Laryngeal squamous cell carcinoma and papilloma associated with Equus caballus papillomavirus 2 in a horse

Hiroyuki HIBI, Shinichi HATAMA, Atsutoshi OBATA, Tomoyuki SHIBAHARA, Koichi KADOTA
2019 Journal of Veterinary Medical Science  
A case of laryngeal squamous cell carcinoma (SCC) and squamous papilloma in a 19-year-old Thoroughbred stallion is described. The animal exhibited severe wheezing caused by laryngopharyngeal stenosis. Histological examination identified laryngeal, laryngotracheal, and guttural pouch tumor masses consisting of areas of SCC. In the epiglottic lesion, the overlying epithelium was replaced by papilloma cells, and superficial cells frequently had nuclear inclusion bodies that expressed oncoprotein
more » ... essed oncoprotein E6, which is characteristic of high risk human papillomaviruses. The papillomatous epithelium was continuous with epithelium composed of SCC cells. Equus caballus papillomavirus 2 (EcPV2) DNA was detected in the guttural pouch tumor. These findings suggest that laryngeal SCC and papilloma are a continuum of EcPV2-induced neoplastic lesions in horses. KEY WORDS: Equus caballus papillomavirus 2, horse, larynx, papilloma, squamous cell carcinoma Squamous cell carcinoma (SCC) is the most common malignant skin neoplasm in horses and other equids, and accounts for 7-37% of equine skin lesions [21] . In the initial stage, the lesions present as whitish plaques or papillomas that can progress to carcinoma in situ and, ultimately, to invasive SCC [20] . SCC and related precursor lesions can arise at any site on the skin and mucosa, but preferentially develop on non-pigmented skin and at mucocutaneous junctions, such as the ocular and oral regions and the external genitalia [20, 23] . Papillomaviruses (PVs) are the causative agents of certain types of SCC in horses, but the biological mechanisms underlying tumor development and progression are still unclear [15] . Eight equine papillomaviruses, Equus caballus papillomavirus 1-8 (EcPV1-8), have been identified to date [13] . Each virus type is associated with a different form of skin disorder such as classic epithelial papillomatosis (EcPV1, 8), genital papillomas (EcPV2, 7), and aural plaques (EcPV3-6) [3, 6, 11, 13, 17] . One of the viruses, EcPV2, is believed to cause genital papillomas and carcinomas [10, 11, 19 ] as viral DNA has been detected in penile SCC but not in periocular or oral SCCs [15, 16] . Although absent from ocular SCCs, EcPV2 DNA is present in metastatic lesions formed in the retropharyngeal regions and the left jugular groove [9] . Human papillomavirus (HPV) is implicated in the development of oropharyngeal SCC [4]. In particular, HPV16 contributes significantly to carcinomas in the oropharynx [24] . High risk HPV types for cervical carcinomas such as HPV16 and 18, express E6 and E7 oncoproteins that can regulate the cell cycle and induce apoptosis in cells; both oncoproteins play pivotal roles in malignant transformation [14] . Oropharyngeal SCCs arise from squamous intraepithelial lesions (epithelial dysplasia) [24] . SCCs can also occur in recurrent respiratory papillomatosis in relation to infection with low risk HPV types, HPV6 or 11 [2, 7, 18] ; these virus types are known to be associated with condyloma acuminatum [22] . Immunohistochemical assessment of cell cyclerelated proteins such as cyclin D1 and Ki-67 can help to distinguish benign and malignant conditions of the cervix from squamous intraepithelial lesions [1]. In this paper, we report a case of laryngeal SCC and papilloma, in which EcPV2 DNA was demonstrated to be present. A 19-year-old Thoroughbred stallion was examined because of anorexia, a fever of 39°C, and the occurrence of abnormal sounds by cervical auscultation. The condition did not improve, and nosebleed and severe nasal discharge occurred 2 and 3 days later, respectively. Endoscopy revealed the presence of laryngopharyngeal stenosis with reddening of the mucosa. The epiglottis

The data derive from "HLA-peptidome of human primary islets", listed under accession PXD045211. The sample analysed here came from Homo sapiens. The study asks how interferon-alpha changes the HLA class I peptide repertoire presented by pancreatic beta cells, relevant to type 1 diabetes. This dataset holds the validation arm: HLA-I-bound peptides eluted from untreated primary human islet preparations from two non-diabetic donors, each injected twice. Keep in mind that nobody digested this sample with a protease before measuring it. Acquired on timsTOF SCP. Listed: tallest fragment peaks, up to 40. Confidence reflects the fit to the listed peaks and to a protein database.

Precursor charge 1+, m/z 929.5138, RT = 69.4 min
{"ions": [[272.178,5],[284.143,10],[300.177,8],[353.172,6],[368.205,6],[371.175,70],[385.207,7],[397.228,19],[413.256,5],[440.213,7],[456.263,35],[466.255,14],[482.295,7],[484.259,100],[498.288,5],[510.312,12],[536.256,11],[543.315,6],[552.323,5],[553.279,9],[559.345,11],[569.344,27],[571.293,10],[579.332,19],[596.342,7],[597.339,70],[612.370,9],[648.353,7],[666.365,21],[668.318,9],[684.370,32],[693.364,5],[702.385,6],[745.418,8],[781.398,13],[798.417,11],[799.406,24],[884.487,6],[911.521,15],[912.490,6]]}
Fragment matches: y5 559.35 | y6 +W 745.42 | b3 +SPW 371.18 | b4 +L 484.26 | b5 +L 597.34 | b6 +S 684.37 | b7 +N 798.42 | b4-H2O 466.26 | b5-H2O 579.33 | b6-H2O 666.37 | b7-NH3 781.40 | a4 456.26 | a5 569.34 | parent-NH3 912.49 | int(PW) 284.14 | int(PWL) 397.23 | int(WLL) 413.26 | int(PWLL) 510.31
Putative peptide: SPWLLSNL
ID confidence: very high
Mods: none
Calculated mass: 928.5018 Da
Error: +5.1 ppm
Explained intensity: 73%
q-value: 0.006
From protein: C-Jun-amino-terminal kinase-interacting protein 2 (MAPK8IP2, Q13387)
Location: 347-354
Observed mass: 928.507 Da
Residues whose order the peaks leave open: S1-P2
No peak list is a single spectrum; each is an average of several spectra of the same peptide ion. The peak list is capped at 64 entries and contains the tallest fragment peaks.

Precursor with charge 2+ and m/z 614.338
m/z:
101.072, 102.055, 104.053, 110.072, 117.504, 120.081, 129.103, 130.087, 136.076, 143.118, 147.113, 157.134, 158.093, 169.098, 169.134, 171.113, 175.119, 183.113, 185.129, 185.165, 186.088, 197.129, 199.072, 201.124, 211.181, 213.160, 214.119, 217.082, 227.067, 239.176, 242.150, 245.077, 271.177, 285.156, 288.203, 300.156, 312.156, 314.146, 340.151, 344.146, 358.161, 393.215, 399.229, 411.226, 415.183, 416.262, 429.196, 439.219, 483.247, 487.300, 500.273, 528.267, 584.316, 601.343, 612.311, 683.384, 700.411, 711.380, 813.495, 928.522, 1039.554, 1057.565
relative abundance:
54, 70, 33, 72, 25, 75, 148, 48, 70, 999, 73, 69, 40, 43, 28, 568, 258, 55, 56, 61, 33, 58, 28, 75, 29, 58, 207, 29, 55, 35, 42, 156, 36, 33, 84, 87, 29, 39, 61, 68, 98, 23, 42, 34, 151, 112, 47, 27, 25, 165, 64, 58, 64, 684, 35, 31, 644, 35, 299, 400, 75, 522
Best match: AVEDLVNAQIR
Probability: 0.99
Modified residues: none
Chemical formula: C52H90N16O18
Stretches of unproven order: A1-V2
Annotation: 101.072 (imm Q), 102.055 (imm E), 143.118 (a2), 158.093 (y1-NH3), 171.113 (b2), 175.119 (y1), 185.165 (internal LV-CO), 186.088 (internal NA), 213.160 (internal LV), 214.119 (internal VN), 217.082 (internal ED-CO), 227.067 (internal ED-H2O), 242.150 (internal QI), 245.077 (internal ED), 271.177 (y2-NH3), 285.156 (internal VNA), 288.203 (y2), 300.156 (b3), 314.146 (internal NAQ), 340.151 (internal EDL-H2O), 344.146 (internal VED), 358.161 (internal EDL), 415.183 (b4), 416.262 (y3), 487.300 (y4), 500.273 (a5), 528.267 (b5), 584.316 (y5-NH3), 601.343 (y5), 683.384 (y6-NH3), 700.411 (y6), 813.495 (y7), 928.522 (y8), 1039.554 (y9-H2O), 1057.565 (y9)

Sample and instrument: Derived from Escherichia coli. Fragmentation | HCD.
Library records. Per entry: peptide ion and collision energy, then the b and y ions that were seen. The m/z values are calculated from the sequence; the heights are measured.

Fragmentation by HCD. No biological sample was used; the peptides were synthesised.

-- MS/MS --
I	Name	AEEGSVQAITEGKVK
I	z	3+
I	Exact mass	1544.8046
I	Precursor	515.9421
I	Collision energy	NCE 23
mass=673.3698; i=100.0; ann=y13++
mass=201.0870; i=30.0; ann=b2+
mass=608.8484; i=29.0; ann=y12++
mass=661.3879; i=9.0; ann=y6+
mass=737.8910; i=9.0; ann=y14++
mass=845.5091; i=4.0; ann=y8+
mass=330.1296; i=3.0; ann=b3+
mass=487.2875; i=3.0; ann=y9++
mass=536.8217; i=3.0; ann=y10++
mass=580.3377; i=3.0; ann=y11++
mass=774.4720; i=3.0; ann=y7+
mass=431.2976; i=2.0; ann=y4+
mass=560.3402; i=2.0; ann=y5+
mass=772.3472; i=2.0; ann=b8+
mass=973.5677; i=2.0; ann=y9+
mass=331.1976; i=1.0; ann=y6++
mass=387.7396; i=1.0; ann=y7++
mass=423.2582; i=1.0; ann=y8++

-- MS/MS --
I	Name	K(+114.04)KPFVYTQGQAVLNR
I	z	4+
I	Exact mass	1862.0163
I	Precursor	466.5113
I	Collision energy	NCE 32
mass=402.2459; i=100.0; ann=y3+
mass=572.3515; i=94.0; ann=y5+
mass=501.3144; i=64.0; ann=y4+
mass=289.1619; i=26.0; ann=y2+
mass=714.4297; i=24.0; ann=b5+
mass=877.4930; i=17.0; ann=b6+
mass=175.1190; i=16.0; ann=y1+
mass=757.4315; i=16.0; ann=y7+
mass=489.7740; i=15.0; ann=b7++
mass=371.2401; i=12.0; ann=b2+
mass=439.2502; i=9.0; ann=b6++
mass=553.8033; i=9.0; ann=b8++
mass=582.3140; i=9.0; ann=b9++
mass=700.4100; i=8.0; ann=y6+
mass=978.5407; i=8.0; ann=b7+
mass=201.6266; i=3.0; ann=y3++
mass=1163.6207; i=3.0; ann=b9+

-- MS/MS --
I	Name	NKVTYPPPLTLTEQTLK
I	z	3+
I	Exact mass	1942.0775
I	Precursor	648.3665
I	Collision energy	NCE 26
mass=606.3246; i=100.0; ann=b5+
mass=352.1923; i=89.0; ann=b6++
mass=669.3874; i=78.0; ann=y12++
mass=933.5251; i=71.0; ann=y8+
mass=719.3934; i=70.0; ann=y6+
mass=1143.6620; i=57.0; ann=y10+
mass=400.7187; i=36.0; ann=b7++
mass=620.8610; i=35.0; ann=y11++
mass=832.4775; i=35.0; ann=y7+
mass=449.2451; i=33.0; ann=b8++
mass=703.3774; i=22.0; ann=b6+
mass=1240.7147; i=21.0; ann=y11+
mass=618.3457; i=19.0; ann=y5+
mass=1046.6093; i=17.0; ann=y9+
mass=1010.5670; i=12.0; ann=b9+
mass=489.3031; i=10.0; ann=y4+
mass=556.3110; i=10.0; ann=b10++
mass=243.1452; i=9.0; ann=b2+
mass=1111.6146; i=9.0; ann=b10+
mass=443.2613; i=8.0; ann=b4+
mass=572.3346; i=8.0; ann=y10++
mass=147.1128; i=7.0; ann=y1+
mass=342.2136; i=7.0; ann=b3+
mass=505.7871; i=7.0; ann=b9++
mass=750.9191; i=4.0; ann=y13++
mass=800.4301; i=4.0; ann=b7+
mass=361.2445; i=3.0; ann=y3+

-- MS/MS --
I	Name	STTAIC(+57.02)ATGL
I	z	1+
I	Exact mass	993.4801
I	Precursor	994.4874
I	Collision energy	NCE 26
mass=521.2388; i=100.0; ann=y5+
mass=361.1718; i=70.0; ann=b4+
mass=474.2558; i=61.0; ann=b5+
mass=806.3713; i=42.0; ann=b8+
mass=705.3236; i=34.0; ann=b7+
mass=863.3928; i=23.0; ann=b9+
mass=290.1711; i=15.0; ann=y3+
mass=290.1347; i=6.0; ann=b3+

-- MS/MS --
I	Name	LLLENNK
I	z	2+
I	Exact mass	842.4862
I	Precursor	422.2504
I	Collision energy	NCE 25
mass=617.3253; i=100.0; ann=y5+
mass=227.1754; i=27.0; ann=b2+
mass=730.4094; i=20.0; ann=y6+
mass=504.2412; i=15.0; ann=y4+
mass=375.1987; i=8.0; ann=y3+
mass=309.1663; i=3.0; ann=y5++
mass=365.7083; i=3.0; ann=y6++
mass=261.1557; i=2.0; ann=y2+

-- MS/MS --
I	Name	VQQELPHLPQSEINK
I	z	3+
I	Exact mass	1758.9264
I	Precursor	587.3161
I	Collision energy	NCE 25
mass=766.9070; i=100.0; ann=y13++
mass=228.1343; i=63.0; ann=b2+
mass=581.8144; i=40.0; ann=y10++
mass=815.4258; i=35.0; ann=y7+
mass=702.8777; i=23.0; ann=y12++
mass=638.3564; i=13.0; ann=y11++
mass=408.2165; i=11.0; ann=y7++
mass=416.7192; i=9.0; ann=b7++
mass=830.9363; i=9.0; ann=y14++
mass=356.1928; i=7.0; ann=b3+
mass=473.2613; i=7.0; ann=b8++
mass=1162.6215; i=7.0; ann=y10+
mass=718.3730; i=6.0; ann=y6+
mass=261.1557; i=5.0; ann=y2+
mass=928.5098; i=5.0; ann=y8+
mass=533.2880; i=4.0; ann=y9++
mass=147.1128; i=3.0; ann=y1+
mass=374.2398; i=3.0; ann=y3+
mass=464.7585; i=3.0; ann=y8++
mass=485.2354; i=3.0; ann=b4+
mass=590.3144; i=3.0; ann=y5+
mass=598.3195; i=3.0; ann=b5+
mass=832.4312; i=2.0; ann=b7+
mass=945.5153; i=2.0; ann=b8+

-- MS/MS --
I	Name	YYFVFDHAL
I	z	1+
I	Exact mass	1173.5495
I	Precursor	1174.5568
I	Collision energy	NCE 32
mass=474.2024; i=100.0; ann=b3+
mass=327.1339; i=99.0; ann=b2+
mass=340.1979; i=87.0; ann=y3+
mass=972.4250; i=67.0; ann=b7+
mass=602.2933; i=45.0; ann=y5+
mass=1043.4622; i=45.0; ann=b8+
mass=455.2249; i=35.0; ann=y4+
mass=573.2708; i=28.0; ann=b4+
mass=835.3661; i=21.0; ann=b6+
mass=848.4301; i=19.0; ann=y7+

doi:10.1292/jvms.18-0461 fatcat:64gca6hhd5fkfi37z6axw4camu